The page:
"Reading the Deeds and Sasines: Irish and Scottish Land Records" was sub-titled "a digital humanities approach" which meant that I was introduced to the term "word bags" and can't wait to see how this technique helps to improve genealogical research.
Dr. Patrick Walsh of Trinity College Dublin and Dr. Andrew Mackillop of the University of Glasgow are leading a project that seeks to apply emerging technology to the problem of both finding and unlocking the valuable data that is contained in historical land records. These records are complex beasties that challenge us with their old-fashioned hand-writing and byzantine legal phrasing, including flourishes of Latin. I was also somewhat heartened to hear that it's not just me who struggles to make sense of what is actually going on in some of these deeds - is the land being sold or leased or mortgaged or what? The archaic legal language used does not always consistently describe the same transactions in exactly the same way.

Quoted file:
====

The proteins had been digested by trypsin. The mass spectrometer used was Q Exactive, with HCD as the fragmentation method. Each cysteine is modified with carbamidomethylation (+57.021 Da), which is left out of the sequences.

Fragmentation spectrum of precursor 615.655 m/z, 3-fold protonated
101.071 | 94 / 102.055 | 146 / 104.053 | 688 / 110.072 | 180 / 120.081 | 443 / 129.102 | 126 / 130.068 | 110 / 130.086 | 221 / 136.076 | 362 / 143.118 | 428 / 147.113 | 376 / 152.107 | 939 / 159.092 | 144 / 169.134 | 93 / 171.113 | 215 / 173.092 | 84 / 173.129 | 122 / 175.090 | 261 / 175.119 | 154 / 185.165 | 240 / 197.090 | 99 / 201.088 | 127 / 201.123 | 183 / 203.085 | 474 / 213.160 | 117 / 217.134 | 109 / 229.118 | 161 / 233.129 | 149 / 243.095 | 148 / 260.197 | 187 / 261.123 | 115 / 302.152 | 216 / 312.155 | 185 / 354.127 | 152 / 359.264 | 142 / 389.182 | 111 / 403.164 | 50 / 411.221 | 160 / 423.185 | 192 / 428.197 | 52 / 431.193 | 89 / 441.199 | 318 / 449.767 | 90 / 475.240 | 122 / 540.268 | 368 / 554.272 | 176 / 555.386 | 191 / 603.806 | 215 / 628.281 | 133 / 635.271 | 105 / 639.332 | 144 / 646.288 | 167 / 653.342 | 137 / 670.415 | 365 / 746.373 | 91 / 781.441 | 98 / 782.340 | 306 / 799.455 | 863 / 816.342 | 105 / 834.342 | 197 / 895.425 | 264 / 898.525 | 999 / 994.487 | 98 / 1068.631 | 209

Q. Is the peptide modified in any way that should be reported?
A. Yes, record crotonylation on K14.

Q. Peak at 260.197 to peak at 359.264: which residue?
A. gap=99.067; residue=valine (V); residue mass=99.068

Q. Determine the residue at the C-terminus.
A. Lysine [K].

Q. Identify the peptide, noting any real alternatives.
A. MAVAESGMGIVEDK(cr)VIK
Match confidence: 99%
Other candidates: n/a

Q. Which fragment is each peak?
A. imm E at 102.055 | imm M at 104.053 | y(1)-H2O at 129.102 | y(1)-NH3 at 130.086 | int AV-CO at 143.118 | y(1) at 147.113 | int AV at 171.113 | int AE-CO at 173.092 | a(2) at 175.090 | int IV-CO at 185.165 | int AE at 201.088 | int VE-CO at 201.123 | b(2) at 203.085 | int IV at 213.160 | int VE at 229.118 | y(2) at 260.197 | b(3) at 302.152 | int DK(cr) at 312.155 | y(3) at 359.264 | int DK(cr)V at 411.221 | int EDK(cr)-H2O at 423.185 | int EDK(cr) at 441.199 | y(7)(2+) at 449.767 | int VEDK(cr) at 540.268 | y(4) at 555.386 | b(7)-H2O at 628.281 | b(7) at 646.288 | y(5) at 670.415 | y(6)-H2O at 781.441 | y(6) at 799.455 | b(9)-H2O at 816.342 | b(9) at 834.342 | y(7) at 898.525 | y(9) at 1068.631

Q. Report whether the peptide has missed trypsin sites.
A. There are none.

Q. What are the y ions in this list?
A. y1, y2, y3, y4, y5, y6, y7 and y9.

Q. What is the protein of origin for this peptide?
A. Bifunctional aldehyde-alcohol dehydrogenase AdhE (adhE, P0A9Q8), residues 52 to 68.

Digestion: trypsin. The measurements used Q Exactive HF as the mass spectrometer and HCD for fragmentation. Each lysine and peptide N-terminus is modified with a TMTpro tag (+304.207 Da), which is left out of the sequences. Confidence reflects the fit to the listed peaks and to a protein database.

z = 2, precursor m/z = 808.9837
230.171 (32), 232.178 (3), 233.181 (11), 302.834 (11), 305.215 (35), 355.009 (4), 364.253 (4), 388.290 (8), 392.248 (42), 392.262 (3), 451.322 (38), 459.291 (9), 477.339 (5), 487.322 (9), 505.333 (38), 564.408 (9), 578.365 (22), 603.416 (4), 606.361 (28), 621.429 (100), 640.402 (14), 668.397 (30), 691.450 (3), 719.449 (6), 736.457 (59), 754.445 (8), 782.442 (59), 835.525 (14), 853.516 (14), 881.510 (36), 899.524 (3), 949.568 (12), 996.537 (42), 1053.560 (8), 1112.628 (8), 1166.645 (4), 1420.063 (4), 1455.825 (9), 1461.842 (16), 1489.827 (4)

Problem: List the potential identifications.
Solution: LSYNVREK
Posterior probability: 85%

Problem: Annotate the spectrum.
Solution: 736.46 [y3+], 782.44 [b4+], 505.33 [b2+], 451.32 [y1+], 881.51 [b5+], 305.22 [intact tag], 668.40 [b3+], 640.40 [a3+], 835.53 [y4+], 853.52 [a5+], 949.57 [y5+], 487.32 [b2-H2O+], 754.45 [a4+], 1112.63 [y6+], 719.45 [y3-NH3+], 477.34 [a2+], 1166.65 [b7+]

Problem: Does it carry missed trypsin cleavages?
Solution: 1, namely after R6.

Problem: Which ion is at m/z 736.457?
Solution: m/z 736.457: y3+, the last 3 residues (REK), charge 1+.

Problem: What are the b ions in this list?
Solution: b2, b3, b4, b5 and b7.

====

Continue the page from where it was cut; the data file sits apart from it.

By "training" an automatic transcription tool (Transkribus) and applying natural language processing techniques to the text, they have been able to start picking out combinations of similar words or phrases ("word bags") that more consistently identify the type of legal and financial instrument that is being described.
This project sounds really exciting and I really hope that the results can be turned into a new finding aid that helps us all access these great records more easily and understand more about what we find in them.
The PRAI promised to make the talk available on their YouTube channel but the link is not there yet. When it is, I'll add it to my Registry of Deeds - History & Future page.